Kenosha city budget a factor in police bodycam delays, official says

The shooting of Jacob Blake has brought attention to the issue

Body cameras for the roughly 200 police officers serving Kenosha, Wis., have been endorsed since 2017, but shortfalls in the city budget have contributed to a delay in their acquisition, a city official said.

A lack of funding and technological concerns prompted the city to push its initial plan to buy the cameras this year back to 2022, said Rocco LaMacchia, chairman of the council’s public safety committee.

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“We have moved it back so many times,” he said. “I got a feeling this is going to move up on the ladder really fast because of what’s going on around the United States right now. Body cameras are a necessity. There’s no doubt about it.”

The issue was highlighted after Jacob Blake, a 29-year-old Black man, was shot Sunday by a Wisconsin police officer.

At the time, the only video immediately released on social media was recorded by a neighbor that shows at least one officer shooting Blake in the back several times as he opened the driver-side door of his SUV and leaned into the vehicle.

A second video reportedly of a different angle of the encounter shows Blake struggle with two officers on the passenger side of the SUV before walking to the driver’s side where he was shot.

Neither video shows what happened before or after the shooting like body camera footage would. Kenosha officers do have cameras in their squad cars, but it’s unclear whether any captured the shooting.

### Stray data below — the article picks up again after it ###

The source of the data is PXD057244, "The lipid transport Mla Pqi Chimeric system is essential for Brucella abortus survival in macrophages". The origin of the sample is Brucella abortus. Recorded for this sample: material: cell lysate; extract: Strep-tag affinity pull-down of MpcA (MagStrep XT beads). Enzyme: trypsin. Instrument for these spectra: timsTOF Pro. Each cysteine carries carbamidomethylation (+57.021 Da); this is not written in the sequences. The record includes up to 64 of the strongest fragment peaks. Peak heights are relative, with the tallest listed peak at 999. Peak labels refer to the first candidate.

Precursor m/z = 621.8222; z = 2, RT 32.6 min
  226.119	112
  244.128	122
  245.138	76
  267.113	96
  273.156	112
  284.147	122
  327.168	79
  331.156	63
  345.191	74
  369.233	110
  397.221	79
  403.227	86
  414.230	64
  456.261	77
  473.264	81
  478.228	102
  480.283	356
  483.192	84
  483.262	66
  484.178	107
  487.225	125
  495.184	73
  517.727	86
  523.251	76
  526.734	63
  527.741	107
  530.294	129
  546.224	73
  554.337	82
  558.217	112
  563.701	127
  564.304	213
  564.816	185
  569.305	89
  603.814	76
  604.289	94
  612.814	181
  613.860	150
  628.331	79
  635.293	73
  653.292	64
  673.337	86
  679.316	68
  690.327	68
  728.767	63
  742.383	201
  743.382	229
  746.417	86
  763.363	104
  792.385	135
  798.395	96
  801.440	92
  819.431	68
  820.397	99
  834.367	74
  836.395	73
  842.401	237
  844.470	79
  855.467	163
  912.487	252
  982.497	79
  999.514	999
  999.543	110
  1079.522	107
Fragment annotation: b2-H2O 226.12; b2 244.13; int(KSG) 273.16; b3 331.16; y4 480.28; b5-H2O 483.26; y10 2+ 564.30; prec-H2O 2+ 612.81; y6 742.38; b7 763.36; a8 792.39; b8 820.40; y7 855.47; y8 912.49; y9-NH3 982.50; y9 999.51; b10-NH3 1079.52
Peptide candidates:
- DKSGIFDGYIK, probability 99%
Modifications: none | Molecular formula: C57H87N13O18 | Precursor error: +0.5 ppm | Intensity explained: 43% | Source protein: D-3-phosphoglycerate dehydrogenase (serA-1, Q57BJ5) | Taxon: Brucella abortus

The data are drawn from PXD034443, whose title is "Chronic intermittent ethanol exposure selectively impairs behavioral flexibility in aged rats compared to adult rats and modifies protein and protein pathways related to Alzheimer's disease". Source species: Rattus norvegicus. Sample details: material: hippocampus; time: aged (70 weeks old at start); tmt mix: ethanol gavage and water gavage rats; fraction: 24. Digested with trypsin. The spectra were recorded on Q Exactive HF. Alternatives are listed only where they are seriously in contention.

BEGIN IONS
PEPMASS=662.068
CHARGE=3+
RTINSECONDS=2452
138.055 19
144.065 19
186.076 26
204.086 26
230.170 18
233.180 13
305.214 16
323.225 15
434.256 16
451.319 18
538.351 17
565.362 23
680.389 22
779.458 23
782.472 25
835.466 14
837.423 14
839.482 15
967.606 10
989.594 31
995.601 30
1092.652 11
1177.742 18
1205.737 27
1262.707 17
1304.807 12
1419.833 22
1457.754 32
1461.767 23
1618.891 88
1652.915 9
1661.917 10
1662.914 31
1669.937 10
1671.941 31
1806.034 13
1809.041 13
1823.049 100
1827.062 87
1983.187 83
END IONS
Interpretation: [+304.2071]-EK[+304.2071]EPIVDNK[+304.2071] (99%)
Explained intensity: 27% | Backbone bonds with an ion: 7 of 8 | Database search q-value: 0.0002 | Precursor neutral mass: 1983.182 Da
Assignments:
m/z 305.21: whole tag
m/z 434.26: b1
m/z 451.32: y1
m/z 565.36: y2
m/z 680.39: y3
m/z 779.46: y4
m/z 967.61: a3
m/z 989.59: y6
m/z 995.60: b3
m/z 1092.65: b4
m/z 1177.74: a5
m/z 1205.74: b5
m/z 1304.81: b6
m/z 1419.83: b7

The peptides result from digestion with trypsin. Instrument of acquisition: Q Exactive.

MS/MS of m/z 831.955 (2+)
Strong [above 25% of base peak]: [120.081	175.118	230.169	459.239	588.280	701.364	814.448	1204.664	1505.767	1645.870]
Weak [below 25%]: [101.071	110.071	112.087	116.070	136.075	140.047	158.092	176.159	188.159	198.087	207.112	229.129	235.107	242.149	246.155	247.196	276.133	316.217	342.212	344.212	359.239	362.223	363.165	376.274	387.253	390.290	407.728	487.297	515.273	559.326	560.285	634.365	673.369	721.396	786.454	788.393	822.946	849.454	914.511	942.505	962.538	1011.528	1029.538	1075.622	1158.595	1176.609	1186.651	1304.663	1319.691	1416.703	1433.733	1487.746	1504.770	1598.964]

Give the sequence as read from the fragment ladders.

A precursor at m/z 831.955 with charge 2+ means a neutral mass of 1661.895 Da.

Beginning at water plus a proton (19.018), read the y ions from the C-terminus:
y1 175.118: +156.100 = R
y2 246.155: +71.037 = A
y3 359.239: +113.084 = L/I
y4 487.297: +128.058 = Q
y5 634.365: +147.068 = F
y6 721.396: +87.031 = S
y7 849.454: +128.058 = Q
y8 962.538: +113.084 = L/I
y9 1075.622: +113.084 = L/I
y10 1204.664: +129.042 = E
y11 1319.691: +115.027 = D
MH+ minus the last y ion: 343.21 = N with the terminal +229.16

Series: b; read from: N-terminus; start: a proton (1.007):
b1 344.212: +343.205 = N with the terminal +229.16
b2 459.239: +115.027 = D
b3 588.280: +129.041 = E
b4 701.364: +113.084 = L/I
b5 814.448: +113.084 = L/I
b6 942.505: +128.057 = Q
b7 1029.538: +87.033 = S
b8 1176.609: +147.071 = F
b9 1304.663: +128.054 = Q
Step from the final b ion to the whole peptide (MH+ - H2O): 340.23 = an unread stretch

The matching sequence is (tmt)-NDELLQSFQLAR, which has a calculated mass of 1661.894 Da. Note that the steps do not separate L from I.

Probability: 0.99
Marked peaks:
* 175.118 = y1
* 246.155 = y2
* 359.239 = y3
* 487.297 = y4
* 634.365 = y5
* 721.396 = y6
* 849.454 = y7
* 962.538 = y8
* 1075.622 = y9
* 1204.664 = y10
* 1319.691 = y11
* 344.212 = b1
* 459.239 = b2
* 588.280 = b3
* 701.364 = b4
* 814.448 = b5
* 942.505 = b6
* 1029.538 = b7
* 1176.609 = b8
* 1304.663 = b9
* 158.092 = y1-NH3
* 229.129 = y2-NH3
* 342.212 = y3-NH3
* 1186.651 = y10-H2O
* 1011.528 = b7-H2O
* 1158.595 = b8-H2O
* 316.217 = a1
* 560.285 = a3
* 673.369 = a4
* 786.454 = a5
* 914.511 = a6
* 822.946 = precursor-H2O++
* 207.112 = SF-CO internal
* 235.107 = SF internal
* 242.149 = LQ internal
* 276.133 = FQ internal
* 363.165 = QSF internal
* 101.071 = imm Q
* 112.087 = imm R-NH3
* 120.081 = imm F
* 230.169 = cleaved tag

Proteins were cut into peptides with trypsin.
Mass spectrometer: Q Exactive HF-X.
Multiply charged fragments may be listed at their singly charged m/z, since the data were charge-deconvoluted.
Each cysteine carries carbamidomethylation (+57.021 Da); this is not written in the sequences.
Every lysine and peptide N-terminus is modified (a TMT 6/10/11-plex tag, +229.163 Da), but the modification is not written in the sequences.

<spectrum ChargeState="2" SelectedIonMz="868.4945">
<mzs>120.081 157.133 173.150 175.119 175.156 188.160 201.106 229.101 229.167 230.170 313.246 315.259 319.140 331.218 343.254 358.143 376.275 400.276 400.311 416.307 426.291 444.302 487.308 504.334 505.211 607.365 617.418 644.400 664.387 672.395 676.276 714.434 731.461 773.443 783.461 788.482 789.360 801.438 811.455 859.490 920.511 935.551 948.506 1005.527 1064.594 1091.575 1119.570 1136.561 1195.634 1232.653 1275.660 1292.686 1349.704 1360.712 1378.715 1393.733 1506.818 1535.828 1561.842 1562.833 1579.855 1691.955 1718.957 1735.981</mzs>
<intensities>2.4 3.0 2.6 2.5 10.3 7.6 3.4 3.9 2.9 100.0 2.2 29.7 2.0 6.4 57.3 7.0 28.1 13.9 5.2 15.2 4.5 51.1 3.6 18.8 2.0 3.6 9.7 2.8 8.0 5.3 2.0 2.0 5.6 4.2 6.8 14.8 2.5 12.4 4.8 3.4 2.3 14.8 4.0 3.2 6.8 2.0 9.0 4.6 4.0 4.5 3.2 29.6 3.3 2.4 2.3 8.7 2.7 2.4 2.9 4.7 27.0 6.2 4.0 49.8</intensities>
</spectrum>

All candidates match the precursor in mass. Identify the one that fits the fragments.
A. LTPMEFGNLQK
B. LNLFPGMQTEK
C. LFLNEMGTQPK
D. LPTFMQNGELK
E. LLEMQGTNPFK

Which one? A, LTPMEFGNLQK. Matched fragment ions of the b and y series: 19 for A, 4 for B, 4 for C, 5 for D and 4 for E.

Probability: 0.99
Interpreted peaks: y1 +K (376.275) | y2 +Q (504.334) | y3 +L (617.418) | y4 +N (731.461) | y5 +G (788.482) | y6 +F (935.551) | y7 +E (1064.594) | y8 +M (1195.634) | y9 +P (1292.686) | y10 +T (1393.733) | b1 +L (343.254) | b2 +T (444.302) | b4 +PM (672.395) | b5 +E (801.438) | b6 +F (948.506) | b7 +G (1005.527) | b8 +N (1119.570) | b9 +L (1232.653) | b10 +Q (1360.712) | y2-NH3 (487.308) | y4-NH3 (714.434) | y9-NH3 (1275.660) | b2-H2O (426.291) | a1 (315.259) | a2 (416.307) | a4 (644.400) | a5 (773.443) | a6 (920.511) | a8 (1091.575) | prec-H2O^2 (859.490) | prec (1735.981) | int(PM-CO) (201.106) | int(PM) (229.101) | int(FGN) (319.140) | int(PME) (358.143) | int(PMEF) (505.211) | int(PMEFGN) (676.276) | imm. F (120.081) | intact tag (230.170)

Police in riot gear stand outside the Kenosha County Court House Monday, Aug. 24, 2020, in Kenosha, Wis. Protests broke out late Sunday night after a police shooting. (AP Photo/Morry Gash)

Police in riot gear stand outside the Kenosha County Court House Monday, Aug. 24, 2020, in Kenosha, Wis. Protests broke out late Sunday night after a police shooting. (AP Photo/Morry Gash)

The city currently plans to buy 175 Axon body cameras from Taser International and a five-year evidence storage and maintenance plan in 2022. After the first year, the city would incur an estimated $145,000 cost annually for using Evidence.com to store video evidence.

Kenosha Mayor John Antaramian confirmed Monday that current plans call for the city to buy them in 2022 — more than five years after city and law enforcement leaders unanimously supported a resolution for the technology.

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While Gov. Tony Evers signed a law in February outlining body camera regulations for police departments, WTMJ-TV reported that at least 16 other law enforcement agencies in four counties across the state do not have body cameras, including the Kenosha Police Department.

The Associated Press contributed to this report.